Samuel Koo, President of Seoul
By Kwon Mee-yoo
Seoul needs an "After You" campaign to make foreign visitors feel more welcome, the city's top tour promoter said Friday.
"Koreans are the most hospitable people in the world but they are shy of showing this to people they meet for the first time," said Samuel Koo, CEO of the Seoul Tourism Organization (STO), in an interview The Korea Times.
Koo referred to the barrier that keeps Koreans from showing their true emotions to strangers as "thin ice."
He mentioned the "After You" campaign that was staged in Shanghai in preparation for the World Expo 2010 with a great success.
"Please, thank you and excuse me are the three magic phrases they need to know," Koo said as the theme of a campaign for Seoul and Korea.
Koo said that a "Be Kind to Visitors" campaign reflects what he felt after reading Korea's ranking in the Travel and Tourism Competitiveness Index compiled by the World Economic Forum.
Korea was ranked 31st overall, behind Singapore, Hong Kong and Japan in Asia, but performed poorly in travel and tourism, being ranked 114th among a total of 133 countries.
Koo started his career as a reporter and then worked as a senior official of the United Nations and UNICEF.
In May 2008, he became the first STO head, a joint venture company mostly funded by Seoul City.
"I've visited about 100 countries. Based on my experience, I can certainly tell what is attractive and what is not, what is delicious and what is not, and what is a bargain and what is not," Koo said.
"Seoul, until very recently, was not considered as a tourism destination. This is beginning to change. We've managed to put Seoul on the international tourism map.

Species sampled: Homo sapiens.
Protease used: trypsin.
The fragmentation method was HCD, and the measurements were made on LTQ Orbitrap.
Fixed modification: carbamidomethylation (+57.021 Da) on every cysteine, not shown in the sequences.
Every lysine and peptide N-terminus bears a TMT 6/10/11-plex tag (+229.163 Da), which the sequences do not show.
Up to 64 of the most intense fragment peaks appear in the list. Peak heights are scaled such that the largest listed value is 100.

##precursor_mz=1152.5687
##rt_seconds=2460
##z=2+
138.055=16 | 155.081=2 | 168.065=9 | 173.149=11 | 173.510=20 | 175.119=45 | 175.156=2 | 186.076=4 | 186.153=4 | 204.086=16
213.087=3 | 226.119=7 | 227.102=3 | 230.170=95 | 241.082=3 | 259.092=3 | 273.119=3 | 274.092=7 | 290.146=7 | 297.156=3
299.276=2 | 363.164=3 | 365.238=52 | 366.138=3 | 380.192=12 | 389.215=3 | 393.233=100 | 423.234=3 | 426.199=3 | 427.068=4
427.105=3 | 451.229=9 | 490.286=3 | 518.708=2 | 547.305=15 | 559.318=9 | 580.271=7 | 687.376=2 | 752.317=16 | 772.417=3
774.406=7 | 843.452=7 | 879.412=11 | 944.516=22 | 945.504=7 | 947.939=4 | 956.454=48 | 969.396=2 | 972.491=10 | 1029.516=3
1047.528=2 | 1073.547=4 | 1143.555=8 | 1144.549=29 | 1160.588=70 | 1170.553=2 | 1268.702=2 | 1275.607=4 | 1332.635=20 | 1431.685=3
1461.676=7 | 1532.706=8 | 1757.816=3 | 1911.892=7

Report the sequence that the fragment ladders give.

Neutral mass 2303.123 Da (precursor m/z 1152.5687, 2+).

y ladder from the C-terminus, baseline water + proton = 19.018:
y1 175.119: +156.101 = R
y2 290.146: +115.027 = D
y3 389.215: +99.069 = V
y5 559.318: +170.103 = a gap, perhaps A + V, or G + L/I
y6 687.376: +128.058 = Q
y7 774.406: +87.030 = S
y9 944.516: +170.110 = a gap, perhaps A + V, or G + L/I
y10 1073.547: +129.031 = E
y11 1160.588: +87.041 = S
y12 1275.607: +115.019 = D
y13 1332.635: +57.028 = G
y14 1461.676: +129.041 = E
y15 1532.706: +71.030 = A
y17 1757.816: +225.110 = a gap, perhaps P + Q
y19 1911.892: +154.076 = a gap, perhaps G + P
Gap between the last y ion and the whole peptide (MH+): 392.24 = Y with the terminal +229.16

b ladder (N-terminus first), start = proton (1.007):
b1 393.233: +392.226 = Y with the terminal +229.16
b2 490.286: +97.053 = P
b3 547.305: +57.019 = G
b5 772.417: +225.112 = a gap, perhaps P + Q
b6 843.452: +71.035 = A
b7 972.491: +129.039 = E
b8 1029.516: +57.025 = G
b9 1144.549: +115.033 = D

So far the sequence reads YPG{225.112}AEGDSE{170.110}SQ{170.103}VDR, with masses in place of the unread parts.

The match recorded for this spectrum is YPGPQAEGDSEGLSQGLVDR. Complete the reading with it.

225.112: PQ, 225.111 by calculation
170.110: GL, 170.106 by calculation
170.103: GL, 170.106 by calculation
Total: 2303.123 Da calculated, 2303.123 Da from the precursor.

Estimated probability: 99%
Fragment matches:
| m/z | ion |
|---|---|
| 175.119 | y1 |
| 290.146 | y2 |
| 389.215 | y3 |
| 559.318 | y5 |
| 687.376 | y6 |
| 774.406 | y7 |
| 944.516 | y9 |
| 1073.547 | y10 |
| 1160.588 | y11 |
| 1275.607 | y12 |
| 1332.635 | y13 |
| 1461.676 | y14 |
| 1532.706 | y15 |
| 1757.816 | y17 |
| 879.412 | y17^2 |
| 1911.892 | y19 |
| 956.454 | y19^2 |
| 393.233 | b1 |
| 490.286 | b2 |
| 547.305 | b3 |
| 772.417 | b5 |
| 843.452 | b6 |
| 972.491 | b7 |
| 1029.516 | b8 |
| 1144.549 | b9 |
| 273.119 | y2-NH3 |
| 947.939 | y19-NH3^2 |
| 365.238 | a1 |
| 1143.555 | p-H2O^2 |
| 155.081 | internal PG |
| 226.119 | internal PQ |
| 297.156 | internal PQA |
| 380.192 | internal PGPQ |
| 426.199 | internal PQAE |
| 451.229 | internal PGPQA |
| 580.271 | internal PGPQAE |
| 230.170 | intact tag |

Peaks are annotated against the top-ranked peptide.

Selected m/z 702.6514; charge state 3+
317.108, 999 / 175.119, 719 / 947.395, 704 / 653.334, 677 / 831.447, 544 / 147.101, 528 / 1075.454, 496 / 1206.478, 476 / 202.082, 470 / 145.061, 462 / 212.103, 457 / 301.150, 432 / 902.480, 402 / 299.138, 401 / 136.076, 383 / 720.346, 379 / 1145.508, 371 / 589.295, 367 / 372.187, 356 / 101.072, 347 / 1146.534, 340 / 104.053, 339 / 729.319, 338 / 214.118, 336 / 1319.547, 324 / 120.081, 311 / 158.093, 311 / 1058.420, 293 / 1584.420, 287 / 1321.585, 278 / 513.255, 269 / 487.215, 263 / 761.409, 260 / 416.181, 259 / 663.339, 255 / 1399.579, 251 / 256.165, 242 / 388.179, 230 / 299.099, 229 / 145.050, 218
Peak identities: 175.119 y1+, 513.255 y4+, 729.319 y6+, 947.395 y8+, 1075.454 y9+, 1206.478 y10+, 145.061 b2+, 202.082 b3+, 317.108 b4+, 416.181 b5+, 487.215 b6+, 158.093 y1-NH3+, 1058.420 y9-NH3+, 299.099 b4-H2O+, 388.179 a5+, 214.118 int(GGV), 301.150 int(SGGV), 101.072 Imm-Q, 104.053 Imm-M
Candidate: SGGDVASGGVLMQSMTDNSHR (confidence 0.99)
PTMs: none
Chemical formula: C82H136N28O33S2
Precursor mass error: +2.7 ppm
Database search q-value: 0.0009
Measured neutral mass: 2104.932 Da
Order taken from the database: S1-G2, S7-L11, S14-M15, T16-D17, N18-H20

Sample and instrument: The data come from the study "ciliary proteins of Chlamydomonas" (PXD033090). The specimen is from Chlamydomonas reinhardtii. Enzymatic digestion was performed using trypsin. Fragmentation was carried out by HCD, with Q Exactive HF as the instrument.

"My special emphasis is on introducing iconic Korean food. It is not only competitive globally but also good, healthy and delicious. This coincides with the pan-national campaign to 'globalize' Korean food," he said.
Seoul is also proactively promoting medical tourism, mainly targeting Japanese, Chinese, Americans and Russians. He sees medical tourism as a real growth sector.
The STO has also been "doing spectacularly" in attracting international conventions to Seoul.
"There is a very important competition globally involving leading cities to attract all kinds of conventions," he said.
In the ranking of holding international conventions, Seoul was second in Asia, following Singapore, and seventh in the world.
He also emphasized exchanges with other Asian countries such as Japan and China. The STO is seeking exchanges of students with and trying to attract well-off, retired Chinese.
Koo thinks that Asian countries can cooperate more when it comes to tourism than compete. He even suggested a "Visit Each Other Year" in Asia.
"I think more and more Koreans should visit Japan and China, even in large numbers. Worrying about this sort of travel deficit is nonsense. I think for Korea, more people should go abroad than staying at home for the sake of keeping the national travel balance in the black," Koo said. "Student visits are very important as there is no better substitute than having children know about their neighboring countries."
The STO president said there was no one model city for Seoul. He has looked at the long term strategies of Singapore, and the success of Thailand in creating a relaxing mood despite political unrest.
"I wish we could learn the loving, practical attitude of Italians, how they love their heritage, preserve it well and, at the same time, live with it," he said. "I'd loved to learn from New York the true characteristics of being a true global metropolis."
However, he said Korea has many wonderful things such as prompt service. "We have tons of wonderful things going for us. So my job is not to be envious of others - of course, I have to constantly study and learn - but to know how we can package our attractive aspects and market them to foreigners," he said.
Koo suggested building more business-class hotels and differentiated Chinese restaurants in Seoul. For instance, the STO has signed an MOU with the Shanghai Tourism Board to co-invest in Chinese restaurants and business hotel chains in the Korean market.
He advised Seoulites to be kinder and gentler to draw more visitors from around the world.
"We should not be dismissive or highly selective in order to attract tourists," he said.